Surfers earn money in a wide variety of ways. Committed surfers will generally work in professions that allow them the flexibility to drop everything and go surfing. Plus, it helps if the job is near the ocean and surfable waves.
Surfing’s addictive nature can be brutal to manage with a job. I’m the first to admit I’ve sacrificed higher-paying wages to help me to surf regularly.
So what kind of jobs are great for emergency surf trips and constant days off to search for waves, how do surfers make a living, and how can you get the right surf/work balance?
How Do Surfers Get Paid?
Here’s our sure-fire list of ways you can surf and still make money. From shift work to going self-employed, there’s a load of ways you can optimise your work-surf balance for the better.
Being self-employed and controlling your work schedule to any degree will increase your wave count compared to those poor full-timers (me now included).
Any of the trade professions are great for booking your own work and provide good to excellent wages depending on your skillset and experience.
Professions like carpet fitting, plumbing and domestic electrical work all allow you the occasional early finish to go hunting waves.
Work early, surf late
Binmen are up at the crack of dawn doing the work we don’t want to do, but they’re onto something. With great pay and early finishes, being a binman is a great way to surf and have more fun.
Postal work is only for early birds, but if you think you can wake up at 3 a.m., this could be just the job for you.
There’s a reason your post gets delivered with a smile: finishing at lunchtime is a dream. Grab some lunch, wax your surfboard and jump in the ocean for the afternoon to make the most of the quiet waves while we’re all at work.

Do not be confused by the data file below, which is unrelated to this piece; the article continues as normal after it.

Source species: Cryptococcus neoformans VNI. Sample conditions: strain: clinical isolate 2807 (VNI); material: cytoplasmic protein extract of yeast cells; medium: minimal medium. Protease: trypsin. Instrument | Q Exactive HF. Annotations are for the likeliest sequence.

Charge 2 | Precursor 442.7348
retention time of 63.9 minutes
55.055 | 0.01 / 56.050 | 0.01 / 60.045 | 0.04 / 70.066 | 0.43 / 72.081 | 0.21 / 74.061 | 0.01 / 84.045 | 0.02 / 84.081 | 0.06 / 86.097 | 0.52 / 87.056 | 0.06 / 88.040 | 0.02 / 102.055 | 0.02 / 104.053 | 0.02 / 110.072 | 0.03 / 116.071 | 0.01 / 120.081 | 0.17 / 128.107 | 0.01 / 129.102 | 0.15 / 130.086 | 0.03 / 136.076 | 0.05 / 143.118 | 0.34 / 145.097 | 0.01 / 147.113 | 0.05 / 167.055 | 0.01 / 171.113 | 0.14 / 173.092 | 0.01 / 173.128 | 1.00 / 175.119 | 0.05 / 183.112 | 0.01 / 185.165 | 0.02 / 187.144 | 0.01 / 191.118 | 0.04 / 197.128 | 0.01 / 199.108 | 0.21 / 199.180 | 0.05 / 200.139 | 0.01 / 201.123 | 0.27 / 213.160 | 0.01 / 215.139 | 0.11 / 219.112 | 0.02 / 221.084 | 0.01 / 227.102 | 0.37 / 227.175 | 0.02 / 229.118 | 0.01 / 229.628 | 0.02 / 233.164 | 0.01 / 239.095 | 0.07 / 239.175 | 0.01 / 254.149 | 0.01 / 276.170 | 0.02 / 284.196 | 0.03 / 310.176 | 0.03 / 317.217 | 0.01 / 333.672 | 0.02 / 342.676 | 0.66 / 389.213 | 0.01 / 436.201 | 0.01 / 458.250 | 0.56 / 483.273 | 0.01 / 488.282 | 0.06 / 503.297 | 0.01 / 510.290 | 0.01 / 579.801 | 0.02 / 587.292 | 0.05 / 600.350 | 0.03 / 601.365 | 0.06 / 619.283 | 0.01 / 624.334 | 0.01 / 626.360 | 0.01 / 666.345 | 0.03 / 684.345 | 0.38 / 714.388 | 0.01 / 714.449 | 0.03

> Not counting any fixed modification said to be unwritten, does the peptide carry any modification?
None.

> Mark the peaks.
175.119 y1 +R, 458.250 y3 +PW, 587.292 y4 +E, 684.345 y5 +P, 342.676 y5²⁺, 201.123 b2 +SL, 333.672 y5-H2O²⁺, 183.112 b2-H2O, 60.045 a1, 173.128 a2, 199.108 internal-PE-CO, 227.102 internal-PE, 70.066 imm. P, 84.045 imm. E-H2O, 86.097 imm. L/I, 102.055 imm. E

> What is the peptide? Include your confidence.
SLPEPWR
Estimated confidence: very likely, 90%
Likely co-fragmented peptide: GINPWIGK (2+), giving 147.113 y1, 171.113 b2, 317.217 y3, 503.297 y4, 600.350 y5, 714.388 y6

Shift work can be a surfer’s dream. Working late or early leaves you with free time on either side. You can often miss the crowded lineups of the early morning and take advantage of weekdays and their lack of surfers.
Jobs like ambulance technicians and police will often work four days on and four days off, leaving you with half your time to score the coast for waves.
Be a surf instructor
A lot of surfers choose to be surf instructors to make a living. The job has challenges, but it allows you to spend time in nature and help others enjoy surfing for the first time.
Surf instructors will generally find time in between lessons to surf. While being a surf instructor can be a very seasonal role, it is a preferred option for a lot of surfers who want to be close to the ocean at all times.
You should try becoming a beach lifeguard if you don’t want to miss a single swell. Your job involves keeping a close eye on the ocean, a dream come true for most surfers.
Lifeguards are often great surfers and swimmers, and with most lifeguards working in shifts, you’ll be getting some free time to surf.
An added bonus of being a lifeguard is understanding your beach and how the waves break in all sorts of different swell and wind conditions.
Just be warned that pumping waves and perfect conditions aren’t a good reason for a day off in this line of work, so you’ll have to watch as many waves as you surf.
*Pro tip – Can’t get paid to watch the surf? Try checking outdoor pools close to the ocean. They regularly need pool lifeguards and offer the same shift work to let you earn and surf.
This option is only open to all you up-and-coming groms out there. Become a pro surfer, and you’ll make money by doing exactly what you love!
Who wouldn’t want to get paid to go surfing? Pro surfers make a living from doing exactly that. A combination of competition prizes and sponsorship deals allows some surfers to surf for a living.
This, of course, comes with its own set of job requirements, including signings, content creation and product promotion, but the sacrifice is worth it.
Competition to become a pro surfer is high, and not all pros make a full-time wage from surfing and need to complement it with other work on the side.
Avid surfers will work most jobs that allow them to surf
Surfers tend to work to surf, so their role can often be an afterthought.
As long as it covers costs for petrol, the occasional new surfboard and a wetsuit (if needed), they’re a reasonably content bunch.